Stressed debt across sectors falls 37% in Q2 to Rs 15 trn: Credit Suisse

The interest coverage ratio is used to determine how easily a company can pay its interest expenses on outstanding debt.
The gradual opening of the economy after a stringent lockdown imposed by the rampant spread of Covid-19 has proved to be a boon for companies, especially the ones saddled with debt. A November 19 report by Credit Suisse’s Ashish Gupta, their managing director and head of equity research for India, along with Kush Shah and Jayant Kharote says the stressed debt across sectors dropped 37 per cent to Rs 15 trillion in the second quarter of the current fiscal (Q2FY21) from Rs 23.8 trillion in Q1FY21.

The share of debt with loss-making companies was also down to 23 per cent as compared to 28 – 30 per cent pre-Covid-19. A large part of this has been on account of the fall in the stressed debt levels in the metal (Tata Steel & SAIL) and telecom (Bharti Airtel) sectors, Credit Suisse said.

While the overall stressed debt dropped across sectors 37 per cent QoQ, the quarter also saw the share of stressed debt with companies having interest coverage ratio of less than 1 (IC < 1) reduce sharply to 35 per cent QoQ, the best in the past five years.

“The share of debt with companies having IC < 1 dropped sharply by 35 per cent, the best in the past five years and was even lower than the pre-Covid-19 levels of 40 – 45 per cent,” the note said.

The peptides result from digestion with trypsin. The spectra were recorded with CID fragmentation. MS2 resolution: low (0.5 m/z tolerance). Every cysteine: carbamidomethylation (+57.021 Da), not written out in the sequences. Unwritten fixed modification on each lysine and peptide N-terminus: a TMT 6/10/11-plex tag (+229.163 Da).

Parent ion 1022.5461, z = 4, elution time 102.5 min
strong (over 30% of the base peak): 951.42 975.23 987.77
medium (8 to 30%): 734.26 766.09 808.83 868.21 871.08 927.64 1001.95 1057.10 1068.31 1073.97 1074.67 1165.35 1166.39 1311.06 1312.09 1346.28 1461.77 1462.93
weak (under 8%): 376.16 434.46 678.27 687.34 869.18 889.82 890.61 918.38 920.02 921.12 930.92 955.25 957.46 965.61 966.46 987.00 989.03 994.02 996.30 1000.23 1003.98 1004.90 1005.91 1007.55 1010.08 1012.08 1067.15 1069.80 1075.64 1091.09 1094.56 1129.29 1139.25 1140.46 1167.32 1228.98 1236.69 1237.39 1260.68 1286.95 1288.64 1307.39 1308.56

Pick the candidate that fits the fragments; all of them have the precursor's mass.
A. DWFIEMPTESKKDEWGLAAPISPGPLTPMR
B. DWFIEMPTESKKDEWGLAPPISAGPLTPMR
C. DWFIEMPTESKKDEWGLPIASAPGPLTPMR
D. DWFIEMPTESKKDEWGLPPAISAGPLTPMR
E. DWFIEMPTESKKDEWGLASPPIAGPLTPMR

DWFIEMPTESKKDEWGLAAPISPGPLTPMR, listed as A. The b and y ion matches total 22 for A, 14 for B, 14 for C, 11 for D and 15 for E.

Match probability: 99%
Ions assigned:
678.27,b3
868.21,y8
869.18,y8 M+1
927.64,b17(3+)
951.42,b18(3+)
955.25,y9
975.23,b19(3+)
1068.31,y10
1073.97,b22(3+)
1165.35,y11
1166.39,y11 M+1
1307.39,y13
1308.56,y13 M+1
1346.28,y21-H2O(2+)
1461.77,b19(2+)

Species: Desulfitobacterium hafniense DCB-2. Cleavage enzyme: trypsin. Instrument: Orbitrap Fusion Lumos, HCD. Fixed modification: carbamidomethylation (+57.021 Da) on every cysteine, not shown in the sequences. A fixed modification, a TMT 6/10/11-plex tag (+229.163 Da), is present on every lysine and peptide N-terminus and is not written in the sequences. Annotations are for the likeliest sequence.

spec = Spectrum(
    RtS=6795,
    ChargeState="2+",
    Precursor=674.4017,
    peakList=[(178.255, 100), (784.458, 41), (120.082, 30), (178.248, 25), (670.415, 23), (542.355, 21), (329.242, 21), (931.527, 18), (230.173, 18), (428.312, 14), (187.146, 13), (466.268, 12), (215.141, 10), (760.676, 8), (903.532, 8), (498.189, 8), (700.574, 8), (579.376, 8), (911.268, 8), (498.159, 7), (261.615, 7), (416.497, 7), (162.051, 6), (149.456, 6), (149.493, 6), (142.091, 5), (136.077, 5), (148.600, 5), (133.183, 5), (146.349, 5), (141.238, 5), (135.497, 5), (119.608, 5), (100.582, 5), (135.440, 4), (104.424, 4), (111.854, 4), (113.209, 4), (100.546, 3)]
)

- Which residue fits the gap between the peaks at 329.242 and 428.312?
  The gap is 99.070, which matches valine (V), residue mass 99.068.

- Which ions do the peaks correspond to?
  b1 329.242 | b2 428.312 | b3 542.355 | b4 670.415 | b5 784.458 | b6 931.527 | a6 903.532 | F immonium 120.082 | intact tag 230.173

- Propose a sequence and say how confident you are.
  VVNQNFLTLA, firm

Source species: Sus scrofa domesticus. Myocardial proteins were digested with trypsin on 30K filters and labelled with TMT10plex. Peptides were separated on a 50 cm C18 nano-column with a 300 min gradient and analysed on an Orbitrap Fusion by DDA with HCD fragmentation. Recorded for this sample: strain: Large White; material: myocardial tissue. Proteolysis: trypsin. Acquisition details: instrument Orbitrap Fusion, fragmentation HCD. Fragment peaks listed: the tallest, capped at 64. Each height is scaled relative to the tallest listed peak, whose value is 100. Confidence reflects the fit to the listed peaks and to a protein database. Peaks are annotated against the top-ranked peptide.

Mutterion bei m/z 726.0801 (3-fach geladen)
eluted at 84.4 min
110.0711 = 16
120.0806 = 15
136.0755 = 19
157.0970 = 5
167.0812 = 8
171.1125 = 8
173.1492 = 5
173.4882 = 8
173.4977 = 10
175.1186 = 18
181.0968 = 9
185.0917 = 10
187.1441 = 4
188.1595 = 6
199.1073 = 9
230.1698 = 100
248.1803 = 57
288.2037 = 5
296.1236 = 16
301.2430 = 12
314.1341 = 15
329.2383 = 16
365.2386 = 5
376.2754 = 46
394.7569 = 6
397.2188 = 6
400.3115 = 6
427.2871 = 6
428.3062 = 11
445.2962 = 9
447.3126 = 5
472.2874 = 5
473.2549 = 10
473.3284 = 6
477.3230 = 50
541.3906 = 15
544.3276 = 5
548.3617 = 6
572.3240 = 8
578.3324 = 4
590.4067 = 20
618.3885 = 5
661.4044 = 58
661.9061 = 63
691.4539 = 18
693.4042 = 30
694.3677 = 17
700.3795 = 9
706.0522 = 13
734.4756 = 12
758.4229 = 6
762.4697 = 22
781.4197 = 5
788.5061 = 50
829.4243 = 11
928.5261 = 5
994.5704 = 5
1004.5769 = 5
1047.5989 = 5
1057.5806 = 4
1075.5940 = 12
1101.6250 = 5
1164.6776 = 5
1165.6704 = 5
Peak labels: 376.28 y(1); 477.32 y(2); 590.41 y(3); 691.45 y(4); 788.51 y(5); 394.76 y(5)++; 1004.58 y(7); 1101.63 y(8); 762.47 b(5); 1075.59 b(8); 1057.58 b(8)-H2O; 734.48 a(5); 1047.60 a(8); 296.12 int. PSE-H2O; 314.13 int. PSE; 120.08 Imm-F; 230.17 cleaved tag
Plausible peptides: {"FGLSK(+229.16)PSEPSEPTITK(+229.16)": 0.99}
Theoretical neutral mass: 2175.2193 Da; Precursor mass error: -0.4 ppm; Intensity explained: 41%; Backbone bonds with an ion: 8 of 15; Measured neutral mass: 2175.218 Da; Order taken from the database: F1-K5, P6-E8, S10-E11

A part of this was expected, the Credit Suisse analysts said, post the large spike seen in Q1FY21 when it moved up to 56 per cent on the back of stringent lockdowns. However, the exit of auto companies (Mahindra & Mahindra, Motherson Sumi, and TVS Motor), as well as Larsen & Toubro (L&T), provided relief.

The interest coverage ratio is used to determine how easily a company can pay its interest expenses on outstanding debt. Simply put, the ratio is used to measure how many times a company can cover its current interest payment obligations with the available earnings and measures safety margin, or cushion, a company has for paying interest on its debt during a given period.

A ratio of less than 1 indicates the company is not generating sufficient profit to meet its interest obligation. In such a case, it is likely to spend some of its cash reserves in order to meet the shortfall or borrow more in order to service the debt.

Telecom, metals to the rescue

The share of debt with IC < 1 in the telecom sector has also reduced to 15 per cent, as Bharti Airtel has exited the list, post several quarters of steady improvement. “The power sector saw some improvement; however, plant load factor (PLFs) remain low at 52 per cent and adjusting for one-offs Adani Power and Reliance Power continue to have IC of less than 1," the Credit Suisse note said.

Given this, Credit Suisse expects banks to benefit going ahead. Moderation in credit costs post the spike in the first half of the year, Credit Suisse said, is expected to drive return on equity (ROE) recovery in Axis Bank, ICICI Bank, HDFC Bank, and State Bank of India (SBI) from the second half of the year. These banks remain Credit Suisse's preferred picks in the financial sector.

That said, Vodafone Idea, Tata Motors, Adani Power, Alok Industries, GMR Infrastructure, NLC India, Reliance Power, MTNL, Interglobe Aviation, and Jaiprakash Associates are among the top 50 companies Credit Suisse lists as chronically stressed with an interest coverage ratio of less than 1, based on their FY20 gross borrowing.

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